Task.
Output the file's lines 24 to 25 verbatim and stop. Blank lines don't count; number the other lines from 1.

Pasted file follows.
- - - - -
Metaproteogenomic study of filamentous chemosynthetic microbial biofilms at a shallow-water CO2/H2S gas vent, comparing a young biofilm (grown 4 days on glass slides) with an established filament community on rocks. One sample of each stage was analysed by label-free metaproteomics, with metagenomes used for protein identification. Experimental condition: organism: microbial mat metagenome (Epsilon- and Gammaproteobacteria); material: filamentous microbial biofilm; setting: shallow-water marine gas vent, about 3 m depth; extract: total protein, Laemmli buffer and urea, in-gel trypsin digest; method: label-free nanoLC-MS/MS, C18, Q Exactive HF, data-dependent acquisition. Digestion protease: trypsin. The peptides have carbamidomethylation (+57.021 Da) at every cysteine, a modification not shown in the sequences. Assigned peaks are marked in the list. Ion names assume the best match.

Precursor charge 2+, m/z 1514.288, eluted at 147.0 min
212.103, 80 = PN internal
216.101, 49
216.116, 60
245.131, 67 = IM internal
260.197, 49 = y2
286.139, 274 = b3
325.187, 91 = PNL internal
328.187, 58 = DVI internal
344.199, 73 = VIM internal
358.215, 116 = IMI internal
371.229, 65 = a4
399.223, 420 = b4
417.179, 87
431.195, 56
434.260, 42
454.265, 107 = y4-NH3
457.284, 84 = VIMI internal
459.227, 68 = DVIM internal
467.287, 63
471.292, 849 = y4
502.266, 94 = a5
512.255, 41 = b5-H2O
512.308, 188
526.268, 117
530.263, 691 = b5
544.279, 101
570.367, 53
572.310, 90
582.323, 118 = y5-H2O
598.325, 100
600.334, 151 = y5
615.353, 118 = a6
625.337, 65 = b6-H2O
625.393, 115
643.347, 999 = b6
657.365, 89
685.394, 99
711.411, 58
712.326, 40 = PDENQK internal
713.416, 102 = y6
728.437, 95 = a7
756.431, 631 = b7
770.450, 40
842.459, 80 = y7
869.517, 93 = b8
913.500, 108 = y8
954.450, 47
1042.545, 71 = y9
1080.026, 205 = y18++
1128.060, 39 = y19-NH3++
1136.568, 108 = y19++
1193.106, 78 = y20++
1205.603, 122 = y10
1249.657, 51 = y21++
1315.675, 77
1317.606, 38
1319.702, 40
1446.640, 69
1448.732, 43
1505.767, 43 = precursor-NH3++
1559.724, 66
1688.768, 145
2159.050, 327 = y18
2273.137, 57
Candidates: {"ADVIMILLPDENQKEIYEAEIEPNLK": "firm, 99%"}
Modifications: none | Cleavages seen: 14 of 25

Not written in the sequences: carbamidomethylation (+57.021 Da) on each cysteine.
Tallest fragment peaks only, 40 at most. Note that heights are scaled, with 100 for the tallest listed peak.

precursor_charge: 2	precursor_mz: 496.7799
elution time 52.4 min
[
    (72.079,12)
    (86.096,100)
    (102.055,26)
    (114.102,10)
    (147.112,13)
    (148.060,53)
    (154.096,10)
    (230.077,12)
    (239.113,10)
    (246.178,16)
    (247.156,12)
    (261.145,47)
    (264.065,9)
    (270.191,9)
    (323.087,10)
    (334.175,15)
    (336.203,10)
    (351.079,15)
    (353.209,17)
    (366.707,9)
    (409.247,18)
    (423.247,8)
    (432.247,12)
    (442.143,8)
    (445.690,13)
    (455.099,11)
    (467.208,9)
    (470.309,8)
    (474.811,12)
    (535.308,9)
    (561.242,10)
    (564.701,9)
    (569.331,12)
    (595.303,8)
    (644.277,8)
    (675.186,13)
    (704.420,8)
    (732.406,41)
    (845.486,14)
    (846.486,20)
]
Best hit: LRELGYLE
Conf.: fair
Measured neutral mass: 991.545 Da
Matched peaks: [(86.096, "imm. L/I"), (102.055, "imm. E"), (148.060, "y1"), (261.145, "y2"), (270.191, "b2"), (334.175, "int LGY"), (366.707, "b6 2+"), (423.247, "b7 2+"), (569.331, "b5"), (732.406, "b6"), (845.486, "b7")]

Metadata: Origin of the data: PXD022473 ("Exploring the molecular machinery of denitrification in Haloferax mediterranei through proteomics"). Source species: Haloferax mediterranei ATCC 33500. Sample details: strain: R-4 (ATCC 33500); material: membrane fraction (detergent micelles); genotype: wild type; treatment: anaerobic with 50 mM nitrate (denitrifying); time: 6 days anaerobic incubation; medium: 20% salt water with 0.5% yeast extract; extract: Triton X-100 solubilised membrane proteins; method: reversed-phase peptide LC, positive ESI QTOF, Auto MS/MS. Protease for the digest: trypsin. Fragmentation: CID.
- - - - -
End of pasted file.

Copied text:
512.255, 41 = b5-H2O
512.308, 188